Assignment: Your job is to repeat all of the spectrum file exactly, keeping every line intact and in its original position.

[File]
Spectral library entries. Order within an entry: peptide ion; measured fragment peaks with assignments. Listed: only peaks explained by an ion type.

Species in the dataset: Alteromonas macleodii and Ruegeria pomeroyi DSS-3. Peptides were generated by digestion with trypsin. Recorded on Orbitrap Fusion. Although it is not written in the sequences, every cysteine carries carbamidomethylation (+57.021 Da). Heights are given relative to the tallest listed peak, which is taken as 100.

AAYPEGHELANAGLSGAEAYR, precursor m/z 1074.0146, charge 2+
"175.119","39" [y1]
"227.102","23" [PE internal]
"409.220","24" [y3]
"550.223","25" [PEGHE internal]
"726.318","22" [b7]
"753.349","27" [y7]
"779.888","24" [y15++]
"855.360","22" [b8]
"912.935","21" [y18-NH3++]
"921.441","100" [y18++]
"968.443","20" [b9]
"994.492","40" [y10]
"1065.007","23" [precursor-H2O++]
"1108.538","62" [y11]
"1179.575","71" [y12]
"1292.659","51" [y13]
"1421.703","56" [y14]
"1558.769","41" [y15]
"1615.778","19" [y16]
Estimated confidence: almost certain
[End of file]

Spectral library entries. Order within an entry: peptide ion; measured fragment peaks with assignments. Listed: only peaks explained by an ion type.

Species in the dataset: Alteromonas macleodii and Ruegeria pomeroyi DSS-3. Peptides were generated by digestion with trypsin. Recorded on Orbitrap Fusion. Although it is not written in the sequences, every cysteine carries carbamidomethylation (+57.021 Da). Heights are given relative to the tallest listed peak, which is taken as 100.

AAYPEGHELANAGLSGAEAYR, precursor m/z 1074.0146, charge 2+
"175.119","39" [y1]
"227.102","23" [PE internal]
"409.220","24" [y3]
"550.223","25" [PEGHE internal]
"726.318","22" [b7]
"753.349","27" [y7]
"779.888","24" [y15++]
"855.360","22" [b8]
"912.935","21" [y18-NH3++]
"921.441","100" [y18++]
"968.443","20" [b9]
"994.492","40" [y10]
"1065.007","23" [precursor-H2O++]
"1108.538","62" [y11]
"1179.575","71" [y12]
"1292.659","51" [y13]
"1421.703","56" [y14]
"1558.769","41" [y15]
"1615.778","19" [y16]
Estimated confidence: almost certain